- Humalog, the most common rapid-acting insulin, takes closer to 90 minutes to peak. (You can learn more about different insulin activation times here.)
This delayed peak occurs because current insulins contain very few monomers in their makeup.
And the hexamers and dimers in their formulation must undergo activation within the body before they can start working to lower blood glucose levels, a process that takes a significant amount of time.
The Problem with Unstable Monomers
As you might have guessed, there is a reason that current insulins are made up almost exclusively of inactive insulin polymers.
Unlike polymeric insulin, monomeric insulin is unstable and will quickly breakdown if not utilized within a short period of time.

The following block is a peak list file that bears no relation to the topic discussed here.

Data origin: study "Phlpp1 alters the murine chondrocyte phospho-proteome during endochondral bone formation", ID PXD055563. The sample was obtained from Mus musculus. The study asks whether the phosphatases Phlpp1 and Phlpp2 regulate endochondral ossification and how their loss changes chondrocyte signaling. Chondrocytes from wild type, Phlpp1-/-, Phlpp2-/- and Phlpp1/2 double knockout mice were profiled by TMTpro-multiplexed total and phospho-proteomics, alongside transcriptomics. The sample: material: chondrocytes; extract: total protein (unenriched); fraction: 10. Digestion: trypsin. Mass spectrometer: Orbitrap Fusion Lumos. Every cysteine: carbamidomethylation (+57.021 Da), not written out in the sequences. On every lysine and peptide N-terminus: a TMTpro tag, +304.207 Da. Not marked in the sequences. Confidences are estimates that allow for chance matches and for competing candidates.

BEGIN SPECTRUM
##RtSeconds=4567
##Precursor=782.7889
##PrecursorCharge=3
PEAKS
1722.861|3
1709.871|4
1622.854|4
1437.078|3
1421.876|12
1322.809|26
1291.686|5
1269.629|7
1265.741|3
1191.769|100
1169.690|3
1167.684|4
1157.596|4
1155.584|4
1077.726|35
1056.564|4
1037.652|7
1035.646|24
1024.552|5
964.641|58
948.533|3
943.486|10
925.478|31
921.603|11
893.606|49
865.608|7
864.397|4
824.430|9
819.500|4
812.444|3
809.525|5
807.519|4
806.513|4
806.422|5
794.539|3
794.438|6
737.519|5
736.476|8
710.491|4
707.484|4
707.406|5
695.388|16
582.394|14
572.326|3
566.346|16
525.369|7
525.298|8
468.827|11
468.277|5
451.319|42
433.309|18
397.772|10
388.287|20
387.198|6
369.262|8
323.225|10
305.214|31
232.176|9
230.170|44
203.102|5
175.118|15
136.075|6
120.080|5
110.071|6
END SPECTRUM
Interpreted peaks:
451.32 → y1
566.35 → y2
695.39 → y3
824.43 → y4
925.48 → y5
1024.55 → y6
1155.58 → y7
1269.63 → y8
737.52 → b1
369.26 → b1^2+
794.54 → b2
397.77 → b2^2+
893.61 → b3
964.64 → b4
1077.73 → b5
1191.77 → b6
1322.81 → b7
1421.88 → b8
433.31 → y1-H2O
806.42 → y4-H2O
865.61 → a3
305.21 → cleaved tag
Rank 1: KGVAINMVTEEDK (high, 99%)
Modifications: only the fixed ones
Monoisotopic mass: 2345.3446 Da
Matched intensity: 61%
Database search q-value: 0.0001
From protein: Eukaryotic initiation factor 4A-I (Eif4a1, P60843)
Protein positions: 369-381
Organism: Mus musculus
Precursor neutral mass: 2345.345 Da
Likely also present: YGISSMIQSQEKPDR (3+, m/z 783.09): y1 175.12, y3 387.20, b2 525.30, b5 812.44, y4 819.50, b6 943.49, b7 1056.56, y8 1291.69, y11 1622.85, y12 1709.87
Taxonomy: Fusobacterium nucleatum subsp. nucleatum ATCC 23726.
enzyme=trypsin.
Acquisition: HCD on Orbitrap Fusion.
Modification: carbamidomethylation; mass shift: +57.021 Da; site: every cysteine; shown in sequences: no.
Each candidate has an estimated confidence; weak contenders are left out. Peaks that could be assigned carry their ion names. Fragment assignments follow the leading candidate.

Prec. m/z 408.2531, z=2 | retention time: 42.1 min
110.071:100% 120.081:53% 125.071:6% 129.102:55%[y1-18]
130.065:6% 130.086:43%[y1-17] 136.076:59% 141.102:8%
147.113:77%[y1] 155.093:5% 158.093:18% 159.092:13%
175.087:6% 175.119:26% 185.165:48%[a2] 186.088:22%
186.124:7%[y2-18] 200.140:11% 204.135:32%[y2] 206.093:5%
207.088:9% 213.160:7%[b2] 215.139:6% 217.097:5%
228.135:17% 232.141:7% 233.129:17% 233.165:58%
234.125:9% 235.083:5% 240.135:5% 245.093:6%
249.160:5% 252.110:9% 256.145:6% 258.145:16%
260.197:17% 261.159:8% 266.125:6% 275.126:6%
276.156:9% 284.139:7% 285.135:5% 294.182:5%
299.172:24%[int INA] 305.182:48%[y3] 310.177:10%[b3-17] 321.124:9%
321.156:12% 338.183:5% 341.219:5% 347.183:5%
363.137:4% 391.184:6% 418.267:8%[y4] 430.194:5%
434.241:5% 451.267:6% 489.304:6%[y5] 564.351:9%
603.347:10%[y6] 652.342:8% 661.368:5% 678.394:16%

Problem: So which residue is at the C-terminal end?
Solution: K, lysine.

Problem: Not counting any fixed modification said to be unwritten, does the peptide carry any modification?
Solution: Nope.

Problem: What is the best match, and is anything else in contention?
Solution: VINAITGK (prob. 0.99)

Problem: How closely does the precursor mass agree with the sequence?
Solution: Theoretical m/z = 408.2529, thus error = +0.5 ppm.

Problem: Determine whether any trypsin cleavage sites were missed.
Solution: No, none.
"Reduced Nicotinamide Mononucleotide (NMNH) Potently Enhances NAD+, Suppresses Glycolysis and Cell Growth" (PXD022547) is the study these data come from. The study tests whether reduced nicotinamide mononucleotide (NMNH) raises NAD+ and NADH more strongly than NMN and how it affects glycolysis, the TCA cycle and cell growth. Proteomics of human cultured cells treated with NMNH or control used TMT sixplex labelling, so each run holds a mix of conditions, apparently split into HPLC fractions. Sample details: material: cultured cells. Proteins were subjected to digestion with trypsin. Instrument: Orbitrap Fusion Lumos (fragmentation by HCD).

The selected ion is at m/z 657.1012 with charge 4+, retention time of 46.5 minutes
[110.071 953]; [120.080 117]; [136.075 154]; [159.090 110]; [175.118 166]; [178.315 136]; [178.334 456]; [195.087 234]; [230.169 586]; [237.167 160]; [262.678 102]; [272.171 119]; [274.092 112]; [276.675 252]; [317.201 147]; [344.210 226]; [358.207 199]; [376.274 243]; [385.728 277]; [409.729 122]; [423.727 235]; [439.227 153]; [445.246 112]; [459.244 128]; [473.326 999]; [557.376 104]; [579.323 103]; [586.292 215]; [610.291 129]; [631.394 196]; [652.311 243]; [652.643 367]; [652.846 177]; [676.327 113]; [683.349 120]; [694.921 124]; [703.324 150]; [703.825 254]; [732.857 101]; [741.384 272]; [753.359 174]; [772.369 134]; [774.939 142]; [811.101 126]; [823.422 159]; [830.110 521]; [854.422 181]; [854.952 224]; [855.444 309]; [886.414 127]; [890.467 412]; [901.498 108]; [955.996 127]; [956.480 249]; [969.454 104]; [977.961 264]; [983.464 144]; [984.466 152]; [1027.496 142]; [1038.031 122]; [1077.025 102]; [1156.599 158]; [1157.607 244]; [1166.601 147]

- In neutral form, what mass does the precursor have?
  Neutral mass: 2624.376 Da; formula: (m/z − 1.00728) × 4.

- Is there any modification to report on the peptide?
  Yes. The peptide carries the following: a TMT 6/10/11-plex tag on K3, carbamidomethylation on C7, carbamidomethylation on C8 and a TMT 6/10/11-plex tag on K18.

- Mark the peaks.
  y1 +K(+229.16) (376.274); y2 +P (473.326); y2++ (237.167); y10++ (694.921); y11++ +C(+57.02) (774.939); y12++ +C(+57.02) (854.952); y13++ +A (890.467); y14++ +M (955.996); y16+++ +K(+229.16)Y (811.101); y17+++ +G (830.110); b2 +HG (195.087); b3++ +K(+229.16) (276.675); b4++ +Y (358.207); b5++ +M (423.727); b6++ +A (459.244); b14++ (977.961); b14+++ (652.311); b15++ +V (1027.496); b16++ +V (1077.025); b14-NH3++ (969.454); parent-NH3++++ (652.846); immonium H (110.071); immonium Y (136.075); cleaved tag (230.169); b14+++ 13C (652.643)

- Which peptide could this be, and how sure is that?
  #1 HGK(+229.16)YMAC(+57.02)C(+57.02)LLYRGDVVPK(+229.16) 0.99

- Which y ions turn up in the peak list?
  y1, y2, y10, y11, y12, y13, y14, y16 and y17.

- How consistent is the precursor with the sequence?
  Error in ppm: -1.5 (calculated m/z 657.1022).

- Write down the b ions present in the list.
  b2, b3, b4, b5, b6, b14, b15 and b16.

This factor isn’t an issue for insulin activated on an as-needed basis within the body, but it is a huge problem for insulin produced in a lab and stored in vials for future use.
When insulin monomers are exposed to heat, oxygen, and even chemicals found in plastics, they elongate and form clumps known as fibrils. Insulin fibrillation not only permanently deactivates these insulin molecules, but also causes blockages in pump tubing, swelling at injection sites, and other complications that further reduce the effectiveness of the insulin.
Even with a formulation that consists primarily of more stable insulin polymers, stress-tests have shown that Humalog insulin only remains stable for about 5 hours when exposed to stressed aging conditions.
If even ‘stable’ insulin is so fragile in the face of heat, oxygen, and other factors, it is easy to see why scientists have long stayed away from monomeric insulin formulations despite the obvious advantage of quicker activation times.
‘Magic Fairy Dust’ and Polymer Technology
Despite stability challenges, the idea of an insulin made entirely of activated, ready-to-use insulin monomers is a hugely appealing concept.
And that is why the researchers out of Stanford pursued their new UltraFast Absorbing insulin Lispro (UFAL).